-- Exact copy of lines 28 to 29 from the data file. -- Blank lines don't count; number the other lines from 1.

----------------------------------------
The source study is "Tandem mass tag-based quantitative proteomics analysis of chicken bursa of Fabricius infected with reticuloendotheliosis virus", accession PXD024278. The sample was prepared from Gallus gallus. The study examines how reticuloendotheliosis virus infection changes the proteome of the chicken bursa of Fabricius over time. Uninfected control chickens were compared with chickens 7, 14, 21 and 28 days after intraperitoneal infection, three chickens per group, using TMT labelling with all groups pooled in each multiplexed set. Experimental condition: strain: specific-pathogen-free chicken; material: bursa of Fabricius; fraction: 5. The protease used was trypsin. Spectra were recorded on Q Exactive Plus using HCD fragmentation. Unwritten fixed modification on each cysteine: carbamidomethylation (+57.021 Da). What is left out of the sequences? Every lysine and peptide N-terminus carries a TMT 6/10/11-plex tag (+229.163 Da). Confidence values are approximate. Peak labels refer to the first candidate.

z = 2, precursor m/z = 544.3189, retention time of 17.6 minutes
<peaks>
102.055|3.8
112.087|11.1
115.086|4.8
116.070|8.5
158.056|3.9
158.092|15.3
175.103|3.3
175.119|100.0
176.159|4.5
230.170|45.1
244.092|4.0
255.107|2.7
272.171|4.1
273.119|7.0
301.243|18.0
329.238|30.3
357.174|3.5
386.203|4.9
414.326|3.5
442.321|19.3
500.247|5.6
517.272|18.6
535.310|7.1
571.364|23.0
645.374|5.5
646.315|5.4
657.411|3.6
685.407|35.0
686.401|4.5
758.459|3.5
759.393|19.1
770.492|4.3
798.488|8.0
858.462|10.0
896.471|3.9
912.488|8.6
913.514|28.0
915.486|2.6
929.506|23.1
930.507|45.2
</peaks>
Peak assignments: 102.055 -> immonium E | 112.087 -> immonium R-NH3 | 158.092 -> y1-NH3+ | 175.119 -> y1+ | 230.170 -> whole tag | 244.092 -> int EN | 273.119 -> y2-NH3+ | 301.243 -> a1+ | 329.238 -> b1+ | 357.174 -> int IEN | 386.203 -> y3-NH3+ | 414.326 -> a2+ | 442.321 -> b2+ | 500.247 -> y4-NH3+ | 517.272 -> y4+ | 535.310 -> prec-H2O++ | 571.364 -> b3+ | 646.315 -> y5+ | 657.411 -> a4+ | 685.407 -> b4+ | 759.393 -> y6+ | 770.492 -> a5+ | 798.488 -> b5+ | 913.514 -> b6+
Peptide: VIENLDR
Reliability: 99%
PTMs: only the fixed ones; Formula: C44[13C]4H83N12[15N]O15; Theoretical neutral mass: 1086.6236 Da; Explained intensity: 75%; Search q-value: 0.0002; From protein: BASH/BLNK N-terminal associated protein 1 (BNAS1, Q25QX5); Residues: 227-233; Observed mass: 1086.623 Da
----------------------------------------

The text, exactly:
645.374|5.5
646.315|5.4